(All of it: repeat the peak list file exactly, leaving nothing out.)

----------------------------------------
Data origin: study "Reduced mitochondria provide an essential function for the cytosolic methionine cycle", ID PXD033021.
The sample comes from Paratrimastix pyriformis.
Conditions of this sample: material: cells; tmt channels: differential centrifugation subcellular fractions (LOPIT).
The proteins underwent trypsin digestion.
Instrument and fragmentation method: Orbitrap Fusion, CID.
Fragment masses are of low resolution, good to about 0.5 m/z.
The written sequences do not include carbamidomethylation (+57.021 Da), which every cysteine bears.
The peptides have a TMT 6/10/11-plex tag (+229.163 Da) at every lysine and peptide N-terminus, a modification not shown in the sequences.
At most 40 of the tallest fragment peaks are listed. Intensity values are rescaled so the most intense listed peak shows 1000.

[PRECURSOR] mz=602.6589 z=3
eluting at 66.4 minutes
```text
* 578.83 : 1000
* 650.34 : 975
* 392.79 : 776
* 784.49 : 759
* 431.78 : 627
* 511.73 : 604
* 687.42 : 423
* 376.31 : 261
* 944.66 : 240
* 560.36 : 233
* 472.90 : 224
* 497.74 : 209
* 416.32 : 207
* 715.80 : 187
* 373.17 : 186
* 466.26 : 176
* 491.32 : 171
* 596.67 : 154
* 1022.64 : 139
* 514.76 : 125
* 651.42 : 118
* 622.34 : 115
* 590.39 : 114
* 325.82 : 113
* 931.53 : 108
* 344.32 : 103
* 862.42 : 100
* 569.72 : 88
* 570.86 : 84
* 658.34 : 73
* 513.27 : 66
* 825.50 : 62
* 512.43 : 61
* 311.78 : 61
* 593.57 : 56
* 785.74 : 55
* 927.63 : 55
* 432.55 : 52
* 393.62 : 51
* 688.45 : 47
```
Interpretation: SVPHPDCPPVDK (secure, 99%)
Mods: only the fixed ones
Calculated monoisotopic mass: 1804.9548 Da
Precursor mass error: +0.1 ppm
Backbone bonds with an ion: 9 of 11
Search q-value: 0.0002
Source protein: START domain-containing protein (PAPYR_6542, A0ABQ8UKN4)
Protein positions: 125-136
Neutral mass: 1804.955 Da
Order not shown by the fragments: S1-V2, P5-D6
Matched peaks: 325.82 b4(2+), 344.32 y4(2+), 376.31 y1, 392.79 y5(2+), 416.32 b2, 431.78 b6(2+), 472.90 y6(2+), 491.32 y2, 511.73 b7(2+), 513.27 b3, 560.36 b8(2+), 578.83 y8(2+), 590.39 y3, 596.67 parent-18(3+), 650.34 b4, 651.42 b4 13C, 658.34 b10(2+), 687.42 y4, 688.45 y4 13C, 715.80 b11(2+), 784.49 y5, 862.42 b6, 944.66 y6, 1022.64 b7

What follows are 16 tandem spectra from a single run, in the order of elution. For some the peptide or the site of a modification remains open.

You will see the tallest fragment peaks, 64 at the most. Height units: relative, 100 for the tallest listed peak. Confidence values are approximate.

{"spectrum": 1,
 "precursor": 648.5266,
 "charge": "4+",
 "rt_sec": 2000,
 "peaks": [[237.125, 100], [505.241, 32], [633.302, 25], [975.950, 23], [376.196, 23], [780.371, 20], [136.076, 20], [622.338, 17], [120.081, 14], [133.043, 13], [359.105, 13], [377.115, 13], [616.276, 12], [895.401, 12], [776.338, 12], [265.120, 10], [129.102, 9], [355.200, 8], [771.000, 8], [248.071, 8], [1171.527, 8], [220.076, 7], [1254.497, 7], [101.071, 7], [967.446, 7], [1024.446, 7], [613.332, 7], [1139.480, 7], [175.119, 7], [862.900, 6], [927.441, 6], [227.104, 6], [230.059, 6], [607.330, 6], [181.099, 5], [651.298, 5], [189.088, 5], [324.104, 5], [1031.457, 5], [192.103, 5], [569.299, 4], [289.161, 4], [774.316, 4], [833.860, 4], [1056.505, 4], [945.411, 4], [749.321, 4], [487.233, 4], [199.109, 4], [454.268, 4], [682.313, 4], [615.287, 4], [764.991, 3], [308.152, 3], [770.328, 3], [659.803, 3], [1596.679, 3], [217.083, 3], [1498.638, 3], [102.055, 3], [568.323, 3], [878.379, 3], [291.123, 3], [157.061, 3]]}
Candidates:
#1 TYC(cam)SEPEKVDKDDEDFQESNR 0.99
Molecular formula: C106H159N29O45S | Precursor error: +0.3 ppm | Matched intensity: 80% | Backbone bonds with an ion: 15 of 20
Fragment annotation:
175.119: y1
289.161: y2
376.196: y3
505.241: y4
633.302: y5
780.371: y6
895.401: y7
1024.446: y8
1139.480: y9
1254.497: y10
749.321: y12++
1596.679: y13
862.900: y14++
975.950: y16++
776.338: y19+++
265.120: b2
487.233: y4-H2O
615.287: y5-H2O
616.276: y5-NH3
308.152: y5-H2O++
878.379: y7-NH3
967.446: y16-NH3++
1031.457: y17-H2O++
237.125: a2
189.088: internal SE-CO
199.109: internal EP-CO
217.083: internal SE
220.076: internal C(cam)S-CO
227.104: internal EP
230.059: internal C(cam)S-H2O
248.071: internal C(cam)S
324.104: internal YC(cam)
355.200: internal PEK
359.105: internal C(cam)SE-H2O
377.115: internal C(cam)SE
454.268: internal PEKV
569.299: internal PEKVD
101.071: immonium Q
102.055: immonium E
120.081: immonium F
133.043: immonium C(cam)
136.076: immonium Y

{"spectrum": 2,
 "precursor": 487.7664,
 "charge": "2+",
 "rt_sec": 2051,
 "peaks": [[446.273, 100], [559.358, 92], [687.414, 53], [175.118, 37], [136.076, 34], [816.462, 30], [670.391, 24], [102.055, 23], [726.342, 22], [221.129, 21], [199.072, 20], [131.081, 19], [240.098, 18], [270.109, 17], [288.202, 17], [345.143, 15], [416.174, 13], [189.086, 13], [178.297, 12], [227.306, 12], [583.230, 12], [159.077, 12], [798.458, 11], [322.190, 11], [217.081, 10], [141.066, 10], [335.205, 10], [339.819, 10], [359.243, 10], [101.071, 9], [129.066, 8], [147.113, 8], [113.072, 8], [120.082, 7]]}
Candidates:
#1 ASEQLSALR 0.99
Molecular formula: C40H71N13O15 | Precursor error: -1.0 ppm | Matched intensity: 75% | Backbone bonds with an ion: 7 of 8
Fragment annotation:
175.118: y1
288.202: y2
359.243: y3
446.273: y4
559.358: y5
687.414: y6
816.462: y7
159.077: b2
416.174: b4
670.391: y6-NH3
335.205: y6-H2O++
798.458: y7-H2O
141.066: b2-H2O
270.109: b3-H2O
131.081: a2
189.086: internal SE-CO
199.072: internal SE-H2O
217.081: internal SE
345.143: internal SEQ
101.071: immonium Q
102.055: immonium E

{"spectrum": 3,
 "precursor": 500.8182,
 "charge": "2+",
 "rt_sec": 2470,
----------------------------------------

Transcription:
Data origin: study "Reduced mitochondria provide an essential function for the cytosolic methionine cycle", ID PXD033021.
The sample comes from Paratrimastix pyriformis.
Conditions of this sample: material: cells; tmt channels: differential centrifugation subcellular fractions (LOPIT).
The proteins underwent trypsin digestion.
Instrument and fragmentation method: Orbitrap Fusion, CID.
Fragment masses are of low resolution, good to about 0.5 m/z.
The written sequences do not include carbamidomethylation (+57.021 Da), which every cysteine bears.
The peptides have a TMT 6/10/11-plex tag (+229.163 Da) at every lysine and peptide N-terminus, a modification not shown in the sequences.
At most 40 of the tallest fragment peaks are listed. Intensity values are rescaled so the most intense listed peak shows 1000.

[PRECURSOR] mz=602.6589 z=3
eluting at 66.4 minutes
```text
* 578.83 : 1000
* 650.34 : 975
* 392.79 : 776
* 784.49 : 759
* 431.78 : 627
* 511.73 : 604
* 687.42 : 423
* 376.31 : 261
* 944.66 : 240
* 560.36 : 233
* 472.90 : 224
* 497.74 : 209
* 416.32 : 207
* 715.80 : 187
* 373.17 : 186
* 466.26 : 176
* 491.32 : 171
* 596.67 : 154
* 1022.64 : 139
* 514.76 : 125
* 651.42 : 118
* 622.34 : 115
* 590.39 : 114
* 325.82 : 113
* 931.53 : 108
* 344.32 : 103
* 862.42 : 100
* 569.72 : 88
* 570.86 : 84
* 658.34 : 73
* 513.27 : 66
* 825.50 : 62
* 512.43 : 61
* 311.78 : 61
* 593.57 : 56
* 785.74 : 55
* 927.63 : 55
* 432.55 : 52
* 393.62 : 51
* 688.45 : 47
```
Interpretation: SVPHPDCPPVDK (secure, 99%)
Mods: only the fixed ones
Calculated monoisotopic mass: 1804.9548 Da
Precursor mass error: +0.1 ppm
Backbone bonds with an ion: 9 of 11
Search q-value: 0.0002
Source protein: START domain-containing protein (PAPYR_6542, A0ABQ8UKN4)
Protein positions: 125-136
Neutral mass: 1804.955 Da
Order not shown by the fragments: S1-V2, P5-D6
Matched peaks: 325.82 b4(2+), 344.32 y4(2+), 376.31 y1, 392.79 y5(2+), 416.32 b2, 431.78 b6(2+), 472.90 y6(2+), 491.32 y2, 511.73 b7(2+), 513.27 b3, 560.36 b8(2+), 578.83 y8(2+), 590.39 y3, 596.67 parent-18(3+), 650.34 b4, 651.42 b4 13C, 658.34 b10(2+), 687.42 y4, 688.45 y4 13C, 715.80 b11(2+), 784.49 y5, 862.42 b6, 944.66 y6, 1022.64 b7

What follows are 16 tandem spectra from a single run, in the order of elution. For some the peptide or the site of a modification remains open.

You will see the tallest fragment peaks, 64 at the most. Height units: relative, 100 for the tallest listed peak. Confidence values are approximate.

{"spectrum": 1,
 "precursor": 648.5266,
 "charge": "4+",
 "rt_sec": 2000,
 "peaks": [[237.125, 100], [505.241, 32], [633.302, 25], [975.950, 23], [376.196, 23], [780.371, 20], [136.076, 20], [622.338, 17], [120.081, 14], [133.043, 13], [359.105, 13], [377.115, 13], [616.276, 12], [895.401, 12], [776.338, 12], [265.120, 10], [129.102, 9], [355.200, 8], [771.000, 8], [248.071, 8], [1171.527, 8], [220.076, 7], [1254.497, 7], [101.071, 7], [967.446, 7], [1024.446, 7], [613.332, 7], [1139.480, 7], [175.119, 7], [862.900, 6], [927.441, 6], [227.104, 6], [230.059, 6], [607.330, 6], [181.099, 5], [651.298, 5], [189.088, 5], [324.104, 5], [1031.457, 5], [192.103, 5], [569.299, 4], [289.161, 4], [774.316, 4], [833.860, 4], [1056.505, 4], [945.411, 4], [749.321, 4], [487.233, 4], [199.109, 4], [454.268, 4], [682.313, 4], [615.287, 4], [764.991, 3], [308.152, 3], [770.328, 3], [659.803, 3], [1596.679, 3], [217.083, 3], [1498.638, 3], [102.055, 3], [568.323, 3], [878.379, 3], [291.123, 3], [157.061, 3]]}
Candidates:
#1 TYC(cam)SEPEKVDKDDEDFQESNR 0.99
Molecular formula: C106H159N29O45S | Precursor error: +0.3 ppm | Matched intensity: 80% | Backbone bonds with an ion: 15 of 20
Fragment annotation:
175.119: y1
289.161: y2
376.196: y3
505.241: y4
633.302: y5
780.371: y6
895.401: y7
1024.446: y8
1139.480: y9
1254.497: y10
749.321: y12++
1596.679: y13
862.900: y14++
975.950: y16++
776.338: y19+++
265.120: b2
487.233: y4-H2O
615.287: y5-H2O
616.276: y5-NH3
308.152: y5-H2O++
878.379: y7-NH3
967.446: y16-NH3++
1031.457: y17-H2O++
237.125: a2
189.088: internal SE-CO
199.109: internal EP-CO
217.083: internal SE
220.076: internal C(cam)S-CO
227.104: internal EP
230.059: internal C(cam)S-H2O
248.071: internal C(cam)S
324.104: internal YC(cam)
355.200: internal PEK
359.105: internal C(cam)SE-H2O
377.115: internal C(cam)SE
454.268: internal PEKV
569.299: internal PEKVD
101.071: immonium Q
102.055: immonium E
120.081: immonium F
133.043: immonium C(cam)
136.076: immonium Y

{"spectrum": 2,
 "precursor": 487.7664,
 "charge": "2+",
 "rt_sec": 2051,
 "peaks": [[446.273, 100], [559.358, 92], [687.414, 53], [175.118, 37], [136.076, 34], [816.462, 30], [670.391, 24], [102.055, 23], [726.342, 22], [221.129, 21], [199.072, 20], [131.081, 19], [240.098, 18], [270.109, 17], [288.202, 17], [345.143, 15], [416.174, 13], [189.086, 13], [178.297, 12], [227.306, 12], [583.230, 12], [159.077, 12], [798.458, 11], [322.190, 11], [217.081, 10], [141.066, 10], [335.205, 10], [339.819, 10], [359.243, 10], [101.071, 9], [129.066, 8], [147.113, 8], [113.072, 8], [120.082, 7]]}
Candidates:
#1 ASEQLSALR 0.99
Molecular formula: C40H71N13O15 | Precursor error: -1.0 ppm | Matched intensity: 75% | Backbone bonds with an ion: 7 of 8
Fragment annotation:
175.118: y1
288.202: y2
359.243: y3
446.273: y4
559.358: y5
687.414: y6
816.462: y7
159.077: b2
416.174: b4
670.391: y6-NH3
335.205: y6-H2O++
798.458: y7-H2O
141.066: b2-H2O
270.109: b3-H2O
131.081: a2
189.086: internal SE-CO
199.072: internal SE-H2O
217.081: internal SE
345.143: internal SEQ
101.071: immonium Q
102.055: immonium E

{"spectrum": 3,
 "precursor": 500.8182,
 "charge": "2+",
 "rt_sec": 2470,